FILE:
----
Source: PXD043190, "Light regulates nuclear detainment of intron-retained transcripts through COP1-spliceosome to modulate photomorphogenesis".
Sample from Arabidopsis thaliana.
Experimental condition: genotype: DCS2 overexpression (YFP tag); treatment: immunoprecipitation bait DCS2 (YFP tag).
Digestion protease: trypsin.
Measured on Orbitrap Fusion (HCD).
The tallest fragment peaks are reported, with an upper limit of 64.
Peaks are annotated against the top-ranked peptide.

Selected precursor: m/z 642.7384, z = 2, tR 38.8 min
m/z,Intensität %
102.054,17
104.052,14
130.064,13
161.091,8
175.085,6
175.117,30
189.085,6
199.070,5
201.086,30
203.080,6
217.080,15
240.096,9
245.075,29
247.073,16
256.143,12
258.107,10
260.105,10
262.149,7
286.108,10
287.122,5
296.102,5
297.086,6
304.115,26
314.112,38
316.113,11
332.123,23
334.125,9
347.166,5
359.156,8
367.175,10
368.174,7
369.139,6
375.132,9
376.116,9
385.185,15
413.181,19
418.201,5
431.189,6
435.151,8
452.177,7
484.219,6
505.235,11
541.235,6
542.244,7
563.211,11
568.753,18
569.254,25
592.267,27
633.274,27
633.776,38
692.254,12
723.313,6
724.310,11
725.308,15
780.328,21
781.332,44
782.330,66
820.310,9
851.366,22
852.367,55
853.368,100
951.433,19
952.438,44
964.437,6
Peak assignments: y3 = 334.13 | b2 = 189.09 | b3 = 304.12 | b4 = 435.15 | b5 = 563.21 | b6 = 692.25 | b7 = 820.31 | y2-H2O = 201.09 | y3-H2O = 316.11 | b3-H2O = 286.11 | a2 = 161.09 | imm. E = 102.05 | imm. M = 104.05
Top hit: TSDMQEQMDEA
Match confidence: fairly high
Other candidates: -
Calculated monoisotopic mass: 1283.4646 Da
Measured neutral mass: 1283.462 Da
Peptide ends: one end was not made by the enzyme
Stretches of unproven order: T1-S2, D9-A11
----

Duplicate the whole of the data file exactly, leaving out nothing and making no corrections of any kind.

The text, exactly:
Source: PXD043190, "Light regulates nuclear detainment of intron-retained transcripts through COP1-spliceosome to modulate photomorphogenesis".
Sample from Arabidopsis thaliana.
Experimental condition: genotype: DCS2 overexpression (YFP tag); treatment: immunoprecipitation bait DCS2 (YFP tag).
Digestion protease: trypsin.
Measured on Orbitrap Fusion (HCD).
The tallest fragment peaks are reported, with an upper limit of 64.
Peaks are annotated against the top-ranked peptide.

Selected precursor: m/z 642.7384, z = 2, tR 38.8 min
m/z,Intensität %
102.054,17
104.052,14
130.064,13
161.091,8
175.085,6
175.117,30
189.085,6
199.070,5
201.086,30
203.080,6
217.080,15
240.096,9
245.075,29
247.073,16
256.143,12
258.107,10
260.105,10
262.149,7
286.108,10
287.122,5
296.102,5
297.086,6
304.115,26
314.112,38
316.113,11
332.123,23
334.125,9
347.166,5
359.156,8
367.175,10
368.174,7
369.139,6
375.132,9
376.116,9
385.185,15
413.181,19
418.201,5
431.189,6
435.151,8
452.177,7
484.219,6
505.235,11
541.235,6
542.244,7
563.211,11
568.753,18
569.254,25
592.267,27
633.274,27
633.776,38
692.254,12
723.313,6
724.310,11
725.308,15
780.328,21
781.332,44
782.330,66
820.310,9
851.366,22
852.367,55
853.368,100
951.433,19
952.438,44
964.437,6
Peak assignments: y3 = 334.13 | b2 = 189.09 | b3 = 304.12 | b4 = 435.15 | b5 = 563.21 | b6 = 692.25 | b7 = 820.31 | y2-H2O = 201.09 | y3-H2O = 316.11 | b3-H2O = 286.11 | a2 = 161.09 | imm. E = 102.05 | imm. M = 104.05
Top hit: TSDMQEQMDEA
Match confidence: fairly high
Other candidates: -
Calculated monoisotopic mass: 1283.4646 Da
Measured neutral mass: 1283.462 Da
Peptide ends: one end was not made by the enzyme
Stretches of unproven order: T1-S2, D9-A11